Weird things customers say in bookstores, another blog-based book, and Seminary Co-op on the move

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Blog, blog, blog. Blogging's where it's at, right? Nobody reads books anymore. Too time-consuming. Print is dying. You can find it all online anyway, you Luddite.

Yet it's apparent that people still want their blogs turned into books, tangible objects, things that can be purchased—that is, sellable objects. (How's that blog monetizing going, y'all?) Even a fucking Twitter feed can get turned into a book.

So much blogorrhea out there. (Blogorrhea is a word that I thought I just now made up. Turns out I'm wrong. I need to spend more time on the Internet.)

I recently received two books based on blogs that I had never heard of. These books came in the mail, from actual publishers. You can hold them in your hands.

Jen Campbell lives in London, where she works at an antiquarian bookstore. She has a nice booky blog, This Is Not the Six Word Novel. Her book, Weird Things Customers Say in Bookstores (Overlook Press), arose from her blog. I worked in a bookstore for years; I can assure you that weird things are indeed said in bookstores, even in ones that don't serve wine (hello, Book Cellar!).

Here's a great weird thing from Weird Things:

Customer: You know how they say that if you gave a thousand monkeys typewriters, then they'd eventually churn out really good writing?

Bookseller: . . . Yes.

Customer: Well, do you have any books by those monkeys?

Another blog-based book out recently is Jen Adams's The Books They Gave Me: True Stories of Life, Love, and Lit (Free Press). Adams also has a booky blog, a Tumblr, The Books They Gave Me, "in which we reflect on books given us by loved ones."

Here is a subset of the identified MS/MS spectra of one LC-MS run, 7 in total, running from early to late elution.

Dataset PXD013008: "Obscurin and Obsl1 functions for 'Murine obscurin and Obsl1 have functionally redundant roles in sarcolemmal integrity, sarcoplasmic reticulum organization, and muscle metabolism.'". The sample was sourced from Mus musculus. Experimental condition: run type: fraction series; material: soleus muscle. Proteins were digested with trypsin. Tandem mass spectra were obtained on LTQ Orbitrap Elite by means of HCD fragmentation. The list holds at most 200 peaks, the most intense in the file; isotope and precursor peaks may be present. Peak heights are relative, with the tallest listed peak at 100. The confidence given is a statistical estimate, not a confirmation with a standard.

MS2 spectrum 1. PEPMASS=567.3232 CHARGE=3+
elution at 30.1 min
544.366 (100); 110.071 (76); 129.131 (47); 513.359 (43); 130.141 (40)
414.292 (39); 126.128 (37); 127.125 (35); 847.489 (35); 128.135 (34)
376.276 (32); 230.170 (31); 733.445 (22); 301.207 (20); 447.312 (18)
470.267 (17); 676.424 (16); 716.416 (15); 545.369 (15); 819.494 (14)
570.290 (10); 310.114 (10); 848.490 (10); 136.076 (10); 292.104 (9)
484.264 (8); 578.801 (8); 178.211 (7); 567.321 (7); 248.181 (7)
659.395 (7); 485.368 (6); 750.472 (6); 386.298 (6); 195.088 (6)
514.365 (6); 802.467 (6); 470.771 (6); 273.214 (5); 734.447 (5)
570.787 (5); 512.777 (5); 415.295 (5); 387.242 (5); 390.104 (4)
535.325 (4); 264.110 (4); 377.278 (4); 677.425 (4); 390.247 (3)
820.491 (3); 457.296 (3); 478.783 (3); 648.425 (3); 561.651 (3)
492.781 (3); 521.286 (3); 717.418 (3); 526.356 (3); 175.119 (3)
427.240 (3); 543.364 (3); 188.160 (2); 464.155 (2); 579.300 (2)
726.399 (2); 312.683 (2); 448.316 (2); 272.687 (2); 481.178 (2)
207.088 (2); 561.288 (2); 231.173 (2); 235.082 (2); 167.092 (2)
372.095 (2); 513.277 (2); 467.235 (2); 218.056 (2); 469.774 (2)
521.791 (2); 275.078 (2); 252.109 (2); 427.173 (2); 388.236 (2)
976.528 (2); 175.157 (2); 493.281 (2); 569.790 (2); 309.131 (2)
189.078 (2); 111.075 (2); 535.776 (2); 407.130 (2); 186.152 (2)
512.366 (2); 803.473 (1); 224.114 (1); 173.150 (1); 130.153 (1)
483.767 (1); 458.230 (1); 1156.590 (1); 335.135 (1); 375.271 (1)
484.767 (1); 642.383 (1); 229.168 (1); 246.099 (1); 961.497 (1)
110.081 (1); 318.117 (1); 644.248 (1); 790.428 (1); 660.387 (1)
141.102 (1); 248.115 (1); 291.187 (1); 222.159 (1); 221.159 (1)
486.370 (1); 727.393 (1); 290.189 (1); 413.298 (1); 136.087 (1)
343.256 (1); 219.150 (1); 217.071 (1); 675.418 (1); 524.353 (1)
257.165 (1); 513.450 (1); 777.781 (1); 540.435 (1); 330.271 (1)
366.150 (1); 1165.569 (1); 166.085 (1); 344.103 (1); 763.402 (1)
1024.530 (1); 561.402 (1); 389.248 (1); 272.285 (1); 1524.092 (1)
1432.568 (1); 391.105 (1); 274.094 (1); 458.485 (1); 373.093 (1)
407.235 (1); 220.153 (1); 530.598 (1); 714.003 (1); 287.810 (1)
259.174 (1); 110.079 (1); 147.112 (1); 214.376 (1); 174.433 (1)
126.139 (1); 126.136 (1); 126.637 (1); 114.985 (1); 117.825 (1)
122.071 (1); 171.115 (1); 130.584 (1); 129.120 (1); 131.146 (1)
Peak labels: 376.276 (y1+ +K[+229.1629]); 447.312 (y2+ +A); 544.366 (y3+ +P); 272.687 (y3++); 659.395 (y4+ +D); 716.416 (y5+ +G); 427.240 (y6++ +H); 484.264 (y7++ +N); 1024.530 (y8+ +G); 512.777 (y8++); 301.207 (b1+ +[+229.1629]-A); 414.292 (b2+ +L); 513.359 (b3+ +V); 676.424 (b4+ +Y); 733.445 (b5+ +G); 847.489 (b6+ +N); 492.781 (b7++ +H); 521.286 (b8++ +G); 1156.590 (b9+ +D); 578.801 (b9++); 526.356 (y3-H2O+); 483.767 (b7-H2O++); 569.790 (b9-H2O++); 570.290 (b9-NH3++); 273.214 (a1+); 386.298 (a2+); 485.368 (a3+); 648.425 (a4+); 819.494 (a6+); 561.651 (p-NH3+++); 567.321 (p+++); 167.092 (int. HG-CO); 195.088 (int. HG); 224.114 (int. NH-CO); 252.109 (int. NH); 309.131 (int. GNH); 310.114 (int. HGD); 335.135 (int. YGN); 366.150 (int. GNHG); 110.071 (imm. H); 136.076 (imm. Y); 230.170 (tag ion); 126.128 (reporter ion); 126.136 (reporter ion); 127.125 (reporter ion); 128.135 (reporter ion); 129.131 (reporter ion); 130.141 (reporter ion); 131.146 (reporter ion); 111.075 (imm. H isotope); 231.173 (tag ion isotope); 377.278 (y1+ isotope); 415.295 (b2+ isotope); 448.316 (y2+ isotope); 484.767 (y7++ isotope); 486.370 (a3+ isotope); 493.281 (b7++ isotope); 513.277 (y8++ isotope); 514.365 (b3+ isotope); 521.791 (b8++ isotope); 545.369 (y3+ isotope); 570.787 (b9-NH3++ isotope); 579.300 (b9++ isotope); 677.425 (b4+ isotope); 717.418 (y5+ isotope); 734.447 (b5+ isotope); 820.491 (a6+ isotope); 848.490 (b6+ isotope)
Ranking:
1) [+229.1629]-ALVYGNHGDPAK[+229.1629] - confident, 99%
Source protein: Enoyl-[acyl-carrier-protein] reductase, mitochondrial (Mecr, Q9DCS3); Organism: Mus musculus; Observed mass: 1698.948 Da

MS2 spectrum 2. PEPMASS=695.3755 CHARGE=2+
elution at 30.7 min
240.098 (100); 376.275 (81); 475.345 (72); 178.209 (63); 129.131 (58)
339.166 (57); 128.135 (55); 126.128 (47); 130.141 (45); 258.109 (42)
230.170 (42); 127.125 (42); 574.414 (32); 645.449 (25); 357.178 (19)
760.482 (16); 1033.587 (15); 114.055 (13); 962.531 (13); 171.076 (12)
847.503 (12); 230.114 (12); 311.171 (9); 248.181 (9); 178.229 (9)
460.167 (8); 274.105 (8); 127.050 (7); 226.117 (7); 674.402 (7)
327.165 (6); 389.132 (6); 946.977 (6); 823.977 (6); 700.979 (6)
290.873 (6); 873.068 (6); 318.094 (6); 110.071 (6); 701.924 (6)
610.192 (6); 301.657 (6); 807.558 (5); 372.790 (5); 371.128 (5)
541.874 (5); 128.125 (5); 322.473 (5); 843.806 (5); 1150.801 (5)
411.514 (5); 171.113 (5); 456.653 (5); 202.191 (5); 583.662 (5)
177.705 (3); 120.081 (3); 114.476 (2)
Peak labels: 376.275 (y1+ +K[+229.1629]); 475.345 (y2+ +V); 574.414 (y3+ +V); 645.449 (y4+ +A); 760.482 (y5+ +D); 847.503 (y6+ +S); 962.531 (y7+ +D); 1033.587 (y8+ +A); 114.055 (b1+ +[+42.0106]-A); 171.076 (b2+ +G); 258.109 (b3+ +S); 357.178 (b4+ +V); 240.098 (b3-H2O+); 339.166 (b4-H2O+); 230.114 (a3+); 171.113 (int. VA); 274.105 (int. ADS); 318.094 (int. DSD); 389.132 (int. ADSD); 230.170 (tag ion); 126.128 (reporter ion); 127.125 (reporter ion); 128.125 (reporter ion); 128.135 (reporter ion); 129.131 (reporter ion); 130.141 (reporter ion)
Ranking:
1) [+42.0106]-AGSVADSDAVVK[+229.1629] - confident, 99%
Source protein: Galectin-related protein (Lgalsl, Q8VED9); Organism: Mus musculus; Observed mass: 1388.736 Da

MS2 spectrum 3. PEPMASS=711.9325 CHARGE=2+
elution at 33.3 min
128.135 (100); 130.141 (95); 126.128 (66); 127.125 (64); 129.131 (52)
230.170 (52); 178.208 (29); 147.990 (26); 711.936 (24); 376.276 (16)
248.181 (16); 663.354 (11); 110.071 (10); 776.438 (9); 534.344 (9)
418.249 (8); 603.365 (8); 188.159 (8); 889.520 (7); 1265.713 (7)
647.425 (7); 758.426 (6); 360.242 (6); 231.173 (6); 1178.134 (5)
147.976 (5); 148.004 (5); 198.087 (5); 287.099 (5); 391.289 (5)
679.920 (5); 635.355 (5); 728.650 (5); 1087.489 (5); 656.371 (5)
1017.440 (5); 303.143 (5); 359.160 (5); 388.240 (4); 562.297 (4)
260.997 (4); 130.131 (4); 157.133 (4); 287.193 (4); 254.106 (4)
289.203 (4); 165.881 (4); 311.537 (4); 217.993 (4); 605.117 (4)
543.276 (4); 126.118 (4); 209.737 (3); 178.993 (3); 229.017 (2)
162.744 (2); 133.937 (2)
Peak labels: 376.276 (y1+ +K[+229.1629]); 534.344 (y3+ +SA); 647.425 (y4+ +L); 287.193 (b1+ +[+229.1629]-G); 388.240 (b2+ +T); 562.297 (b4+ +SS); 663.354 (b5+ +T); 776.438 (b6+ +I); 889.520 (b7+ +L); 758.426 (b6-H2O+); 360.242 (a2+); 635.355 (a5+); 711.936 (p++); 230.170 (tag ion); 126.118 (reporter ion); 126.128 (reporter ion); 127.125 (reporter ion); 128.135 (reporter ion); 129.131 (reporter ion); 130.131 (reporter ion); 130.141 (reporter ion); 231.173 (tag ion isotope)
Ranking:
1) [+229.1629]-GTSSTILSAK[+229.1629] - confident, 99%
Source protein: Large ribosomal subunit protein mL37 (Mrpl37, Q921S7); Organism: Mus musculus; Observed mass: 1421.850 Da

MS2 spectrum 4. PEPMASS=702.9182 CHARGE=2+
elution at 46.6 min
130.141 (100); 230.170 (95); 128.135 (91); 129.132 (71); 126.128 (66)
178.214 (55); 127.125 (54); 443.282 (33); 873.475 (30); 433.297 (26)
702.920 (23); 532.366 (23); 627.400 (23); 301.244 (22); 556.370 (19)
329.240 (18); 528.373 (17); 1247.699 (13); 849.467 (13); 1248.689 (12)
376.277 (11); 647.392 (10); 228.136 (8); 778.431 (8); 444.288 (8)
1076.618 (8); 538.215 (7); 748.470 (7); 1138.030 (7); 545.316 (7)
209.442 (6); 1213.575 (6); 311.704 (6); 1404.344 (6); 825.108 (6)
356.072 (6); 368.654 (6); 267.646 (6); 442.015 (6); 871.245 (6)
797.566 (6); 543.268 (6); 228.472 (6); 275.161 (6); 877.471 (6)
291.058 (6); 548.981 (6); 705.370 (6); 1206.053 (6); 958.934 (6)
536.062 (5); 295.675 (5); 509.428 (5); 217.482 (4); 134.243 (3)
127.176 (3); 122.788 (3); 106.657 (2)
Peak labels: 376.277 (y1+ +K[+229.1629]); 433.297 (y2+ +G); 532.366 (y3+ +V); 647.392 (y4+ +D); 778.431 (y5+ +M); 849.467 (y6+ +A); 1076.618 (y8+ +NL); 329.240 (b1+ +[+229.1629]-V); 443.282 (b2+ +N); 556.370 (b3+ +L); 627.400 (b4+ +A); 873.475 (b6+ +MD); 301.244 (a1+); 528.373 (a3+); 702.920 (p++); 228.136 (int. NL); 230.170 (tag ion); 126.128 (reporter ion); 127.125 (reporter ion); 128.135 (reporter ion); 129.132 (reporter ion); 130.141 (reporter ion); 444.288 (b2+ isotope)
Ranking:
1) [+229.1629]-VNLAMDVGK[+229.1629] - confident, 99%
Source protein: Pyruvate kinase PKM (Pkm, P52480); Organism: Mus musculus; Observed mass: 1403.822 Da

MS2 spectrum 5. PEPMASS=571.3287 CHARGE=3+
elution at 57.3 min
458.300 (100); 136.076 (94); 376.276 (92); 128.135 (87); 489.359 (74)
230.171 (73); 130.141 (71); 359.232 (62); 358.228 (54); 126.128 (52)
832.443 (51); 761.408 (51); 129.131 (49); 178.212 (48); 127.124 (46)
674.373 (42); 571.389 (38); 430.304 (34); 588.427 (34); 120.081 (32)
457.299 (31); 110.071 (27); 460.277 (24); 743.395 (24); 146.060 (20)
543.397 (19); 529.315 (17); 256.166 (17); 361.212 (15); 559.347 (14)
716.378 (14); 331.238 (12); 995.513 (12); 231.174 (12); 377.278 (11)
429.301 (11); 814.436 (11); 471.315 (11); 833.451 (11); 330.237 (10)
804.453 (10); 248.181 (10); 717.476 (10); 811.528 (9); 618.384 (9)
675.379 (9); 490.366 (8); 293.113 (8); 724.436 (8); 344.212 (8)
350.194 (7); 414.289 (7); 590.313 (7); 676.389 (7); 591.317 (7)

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It seems, based on the books "given us by loved ones" in The Books They Gave Me, that the books given by "loved ones" are mainly books that are meant to impress the recipient with the giver's profundity and depth of feeling, as there are no weak-sister books included, which makes me conclude that the givers are mainly interested in trying to get into the recipient's pants rather than broaden the recipient's literary experience. The Unbearable Lightness of Being? That means I want to jump you now, preferably doggie style; just say the word. Julia Child's The Joy of Cooking? That means let's cook something then screw. William S. Burroughs's Possible Side Effects? Let's do some drugs then fuck. Walker Percy's The Moviegoer? I'm a little messed up right now, let me get my act together and we can fuck later. Vladimir Nabokov's Lolita? I think we can get it on if you're willing to suck on a lollipop and look underage. Sylvia Plath's Collected Poems? Good luck. Neil Gaiman's The Sandman and Tolkien's The Hobbit? Sorry, great conversations ahead but you people are never going to get laid. (But if it happens, the sex will be great.) Max Brooks's The Zombie Survival Guide? OK, I want some of that action.

I am in agreement with this citation from the PR sheet for The Books They Gave Me: "In the age of digital media, physical books are increasingly becoming curios, artifacts that we put on our shelves and admire from afar while playing with our numerous electronic devices. But books are so much more than that."

And there's this: "Blog-to Book Success: This is the new American dream: develop a clever blog about one's passion and bring it out in book form."

All right, dammit, I'll start a blog about my passion. Publishers, get in touch. I'll adopt any passion that'll get me published. Take a look at this stuff. Great, right? I'll even start a blog about cleavage if that'll get me book action. Just say the word. I'll sell my soul. (Soul = blog.)

In other news, this week the venerable Seminary Co-op bookstore moves to its new digs at 5751 S. Woodlawn. We thought enough of that monumental move to feature it in our Fall Arts Preview. Go buy some books.

Seminary Co-op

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